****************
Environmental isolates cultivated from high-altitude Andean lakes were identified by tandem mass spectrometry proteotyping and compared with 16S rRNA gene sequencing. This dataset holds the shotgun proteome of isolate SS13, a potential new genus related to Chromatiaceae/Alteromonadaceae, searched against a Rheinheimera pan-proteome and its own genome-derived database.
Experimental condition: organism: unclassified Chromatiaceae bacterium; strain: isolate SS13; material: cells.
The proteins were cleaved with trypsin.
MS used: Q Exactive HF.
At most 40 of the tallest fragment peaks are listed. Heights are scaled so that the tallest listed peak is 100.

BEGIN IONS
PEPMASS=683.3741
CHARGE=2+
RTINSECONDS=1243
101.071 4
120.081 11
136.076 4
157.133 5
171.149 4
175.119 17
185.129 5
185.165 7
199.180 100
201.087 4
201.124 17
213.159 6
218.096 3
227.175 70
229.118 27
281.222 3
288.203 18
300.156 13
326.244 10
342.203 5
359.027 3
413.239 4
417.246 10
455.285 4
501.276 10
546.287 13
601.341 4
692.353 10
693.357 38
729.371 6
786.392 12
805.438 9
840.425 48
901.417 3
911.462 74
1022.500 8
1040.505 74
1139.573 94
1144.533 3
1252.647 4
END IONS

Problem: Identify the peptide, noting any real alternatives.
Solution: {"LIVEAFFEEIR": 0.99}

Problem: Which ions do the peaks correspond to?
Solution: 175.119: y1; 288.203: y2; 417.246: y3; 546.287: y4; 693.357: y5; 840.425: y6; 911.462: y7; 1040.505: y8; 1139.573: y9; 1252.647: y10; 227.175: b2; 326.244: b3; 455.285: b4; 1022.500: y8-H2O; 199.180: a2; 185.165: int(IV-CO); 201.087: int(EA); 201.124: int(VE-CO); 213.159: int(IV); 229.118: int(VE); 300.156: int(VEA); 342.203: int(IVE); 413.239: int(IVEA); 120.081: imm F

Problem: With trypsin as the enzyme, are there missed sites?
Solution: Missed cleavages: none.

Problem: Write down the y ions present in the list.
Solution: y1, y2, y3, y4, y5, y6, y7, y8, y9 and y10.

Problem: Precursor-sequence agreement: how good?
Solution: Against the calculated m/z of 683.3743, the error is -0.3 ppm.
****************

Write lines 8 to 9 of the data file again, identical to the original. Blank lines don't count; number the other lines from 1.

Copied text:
CHARGE=2+
RTINSECONDS=1243